Research teams at Clemson, UCLA and the University of Southampton in the UK are pioneering novel nanoscale sensors for detecting environmental toxins and other harmful airborne chemical and biological agents.
At Clemson, researchers have developed nanoscale cantilevers that potentially could be placed in a handheld device and used for real-time chemical alerts in detecting harmful gases on the battlefield, in healthcare and even at home. The nanoscale cantilevers look like tiny diving boards under an electron microscope.
Researchers have found that the cantilevers can vibrate much like a guitar string. By measuring the amplitude and frequency under different conditions, the scientists believe they can create reliable sensors to detect toxins.
The nano-scale cantilever.
These electromechanical sensors have been shown to measure changes in humidity and temperature. Researchers think the cantilevers can be shrunk down to the nanoscale and placed in electronic devices as a single tiny chip.
At UCLA researchers have been working on a nanoscale sensor for more than five years. It is a single molecule less than 20 nanometers long that can be used in early detection of genetic diseases.
What’s unique about it is that it’s activated by a single molecule. Researchers say that when a target molecule binds to the probe in the sensor, the probe molecule changes shape and, in its new conformation, pulls on the sensor.
Researchers say the single-molecule sensor could eventually become a component in a lab-on-a-chip technology for doing chemical analysis. The motion of the sensor is detected by an optical technique called “evanescent wave scattering,” which analyzes light that leaks out behind a reflecting mirror. This evanescent wave can be used to sense precisely the position of an object “beyond” the mirror.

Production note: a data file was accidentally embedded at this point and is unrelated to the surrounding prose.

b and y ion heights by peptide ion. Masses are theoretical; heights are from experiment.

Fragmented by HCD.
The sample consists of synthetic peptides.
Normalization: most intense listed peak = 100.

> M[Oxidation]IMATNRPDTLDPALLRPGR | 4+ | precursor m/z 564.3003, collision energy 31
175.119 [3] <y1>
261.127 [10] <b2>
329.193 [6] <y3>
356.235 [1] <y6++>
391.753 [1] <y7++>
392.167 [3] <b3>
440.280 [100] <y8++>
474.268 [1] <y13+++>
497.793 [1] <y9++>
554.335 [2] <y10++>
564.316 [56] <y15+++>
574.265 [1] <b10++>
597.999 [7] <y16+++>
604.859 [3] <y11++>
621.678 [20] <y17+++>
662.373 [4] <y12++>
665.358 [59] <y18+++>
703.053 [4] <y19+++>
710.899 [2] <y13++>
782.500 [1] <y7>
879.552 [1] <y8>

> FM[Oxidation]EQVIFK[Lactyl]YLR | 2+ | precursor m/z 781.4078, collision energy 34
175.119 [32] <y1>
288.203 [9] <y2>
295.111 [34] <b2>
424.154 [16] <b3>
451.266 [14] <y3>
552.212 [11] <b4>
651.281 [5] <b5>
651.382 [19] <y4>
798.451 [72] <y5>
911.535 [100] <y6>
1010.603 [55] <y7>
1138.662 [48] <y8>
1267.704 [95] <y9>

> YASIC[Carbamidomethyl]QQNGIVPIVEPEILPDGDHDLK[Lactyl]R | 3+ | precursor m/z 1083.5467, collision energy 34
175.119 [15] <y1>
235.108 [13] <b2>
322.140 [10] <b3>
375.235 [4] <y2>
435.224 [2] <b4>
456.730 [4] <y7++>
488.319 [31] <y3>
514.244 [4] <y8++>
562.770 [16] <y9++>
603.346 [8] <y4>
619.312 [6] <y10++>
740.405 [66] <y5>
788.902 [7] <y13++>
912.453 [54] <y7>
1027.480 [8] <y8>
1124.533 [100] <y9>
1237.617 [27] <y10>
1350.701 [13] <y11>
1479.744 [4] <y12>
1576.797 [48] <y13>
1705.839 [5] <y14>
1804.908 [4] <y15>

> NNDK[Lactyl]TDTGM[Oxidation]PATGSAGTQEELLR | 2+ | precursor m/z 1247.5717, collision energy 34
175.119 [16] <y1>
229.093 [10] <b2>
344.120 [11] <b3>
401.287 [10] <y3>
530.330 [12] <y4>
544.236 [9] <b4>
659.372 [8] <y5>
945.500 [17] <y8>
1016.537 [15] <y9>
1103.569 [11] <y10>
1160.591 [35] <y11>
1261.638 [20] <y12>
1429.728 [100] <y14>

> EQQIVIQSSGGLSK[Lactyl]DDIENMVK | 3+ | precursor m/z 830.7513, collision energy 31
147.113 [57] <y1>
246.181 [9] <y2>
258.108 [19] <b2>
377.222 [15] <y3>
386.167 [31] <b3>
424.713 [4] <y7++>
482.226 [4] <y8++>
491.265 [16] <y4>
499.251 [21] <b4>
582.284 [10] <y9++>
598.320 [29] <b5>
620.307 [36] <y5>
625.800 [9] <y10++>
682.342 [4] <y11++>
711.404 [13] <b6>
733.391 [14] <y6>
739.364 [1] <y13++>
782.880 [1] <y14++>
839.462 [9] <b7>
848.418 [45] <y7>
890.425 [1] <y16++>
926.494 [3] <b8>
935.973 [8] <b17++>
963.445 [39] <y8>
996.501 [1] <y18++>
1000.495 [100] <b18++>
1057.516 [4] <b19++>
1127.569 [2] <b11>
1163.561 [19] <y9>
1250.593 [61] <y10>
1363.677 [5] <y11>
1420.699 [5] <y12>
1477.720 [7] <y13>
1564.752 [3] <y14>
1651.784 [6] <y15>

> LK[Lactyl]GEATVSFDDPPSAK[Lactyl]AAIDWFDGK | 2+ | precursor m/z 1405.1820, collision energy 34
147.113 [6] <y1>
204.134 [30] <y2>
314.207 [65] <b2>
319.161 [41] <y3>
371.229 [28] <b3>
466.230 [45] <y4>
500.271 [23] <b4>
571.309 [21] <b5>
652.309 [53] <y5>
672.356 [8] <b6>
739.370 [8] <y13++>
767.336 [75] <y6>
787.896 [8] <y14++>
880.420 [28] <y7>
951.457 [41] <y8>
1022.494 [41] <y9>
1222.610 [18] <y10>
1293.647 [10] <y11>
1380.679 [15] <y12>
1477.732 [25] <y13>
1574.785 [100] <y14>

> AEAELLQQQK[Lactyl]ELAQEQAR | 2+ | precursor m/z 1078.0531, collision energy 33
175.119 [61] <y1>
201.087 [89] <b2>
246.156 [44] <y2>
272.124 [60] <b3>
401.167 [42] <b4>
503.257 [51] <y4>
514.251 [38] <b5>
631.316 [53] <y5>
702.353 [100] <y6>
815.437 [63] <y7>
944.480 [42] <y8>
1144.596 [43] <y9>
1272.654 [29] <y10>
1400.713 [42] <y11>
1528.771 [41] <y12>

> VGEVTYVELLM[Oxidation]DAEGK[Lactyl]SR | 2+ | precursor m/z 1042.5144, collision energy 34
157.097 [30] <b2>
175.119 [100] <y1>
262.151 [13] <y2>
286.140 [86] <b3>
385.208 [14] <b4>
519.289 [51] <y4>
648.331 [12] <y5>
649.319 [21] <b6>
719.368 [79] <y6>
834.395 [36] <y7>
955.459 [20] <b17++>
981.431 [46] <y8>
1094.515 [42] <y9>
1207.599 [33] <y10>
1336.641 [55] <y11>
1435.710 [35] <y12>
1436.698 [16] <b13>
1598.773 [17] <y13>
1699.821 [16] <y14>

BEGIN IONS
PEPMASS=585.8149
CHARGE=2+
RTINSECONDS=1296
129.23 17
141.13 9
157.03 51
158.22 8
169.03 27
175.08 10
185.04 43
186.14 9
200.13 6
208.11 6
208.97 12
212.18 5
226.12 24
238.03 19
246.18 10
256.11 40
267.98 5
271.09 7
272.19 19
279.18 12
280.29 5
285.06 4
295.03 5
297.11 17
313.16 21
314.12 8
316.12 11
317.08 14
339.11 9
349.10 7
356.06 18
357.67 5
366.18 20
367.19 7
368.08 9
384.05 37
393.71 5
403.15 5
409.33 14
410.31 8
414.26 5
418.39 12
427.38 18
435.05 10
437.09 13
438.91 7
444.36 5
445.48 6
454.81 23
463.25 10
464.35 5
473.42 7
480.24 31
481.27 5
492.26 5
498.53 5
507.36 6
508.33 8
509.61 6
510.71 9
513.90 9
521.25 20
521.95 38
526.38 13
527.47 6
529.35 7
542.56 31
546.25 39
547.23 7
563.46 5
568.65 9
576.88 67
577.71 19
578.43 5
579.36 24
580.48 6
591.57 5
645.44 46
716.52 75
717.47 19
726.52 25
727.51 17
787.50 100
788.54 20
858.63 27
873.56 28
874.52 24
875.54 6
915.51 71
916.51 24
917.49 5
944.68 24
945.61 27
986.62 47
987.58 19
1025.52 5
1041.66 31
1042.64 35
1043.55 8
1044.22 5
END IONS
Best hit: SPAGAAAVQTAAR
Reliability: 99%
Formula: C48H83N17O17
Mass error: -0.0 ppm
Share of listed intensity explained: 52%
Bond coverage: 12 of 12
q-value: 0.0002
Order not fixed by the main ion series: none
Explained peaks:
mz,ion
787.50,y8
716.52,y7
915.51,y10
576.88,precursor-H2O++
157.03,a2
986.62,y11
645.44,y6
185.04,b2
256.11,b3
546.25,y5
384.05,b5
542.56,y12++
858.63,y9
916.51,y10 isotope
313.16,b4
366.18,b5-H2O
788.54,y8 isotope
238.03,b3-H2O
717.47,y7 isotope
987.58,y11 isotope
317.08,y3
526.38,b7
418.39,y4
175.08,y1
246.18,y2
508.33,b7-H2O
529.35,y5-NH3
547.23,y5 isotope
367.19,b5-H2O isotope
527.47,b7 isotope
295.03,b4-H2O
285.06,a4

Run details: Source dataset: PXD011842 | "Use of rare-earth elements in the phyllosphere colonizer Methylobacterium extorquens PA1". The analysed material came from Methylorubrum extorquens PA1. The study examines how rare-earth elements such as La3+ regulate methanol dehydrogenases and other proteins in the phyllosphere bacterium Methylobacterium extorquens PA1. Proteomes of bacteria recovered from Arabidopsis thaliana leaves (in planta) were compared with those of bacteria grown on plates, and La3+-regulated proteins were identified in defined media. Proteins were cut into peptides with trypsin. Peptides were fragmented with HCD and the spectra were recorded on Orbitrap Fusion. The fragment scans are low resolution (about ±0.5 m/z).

And finally, scientists at the campus of the University of Southampton, which pioneered optical networking technologies, are doing some cutting-edge work at its school of electronics and computer science. There researchers are developing a low-power sensor in silicon that has potential for use in biosensing and environmental-monitoring applications.
What’s unique about the team’s approach is that they’re cointegrating single-electron transistors and nano-electro-mechanical systems on a common silicon technology platform.
The team is developing the single-electron transistor with a unique suspended silicon nanobridge, which will work as an extremely sensitive detector for biological and chemical molecules. And this is said to be the first time that anyone has combined these two nanotechnologies to develop a smart sensor.
Looks like the future home, business and public meeting places will one day be adorned with sensors. Let’s hope companies manufacturing appliances for the home and business are keeping abreast of these intelligent sensors and how they can save time, money and lives. –Lee Bruno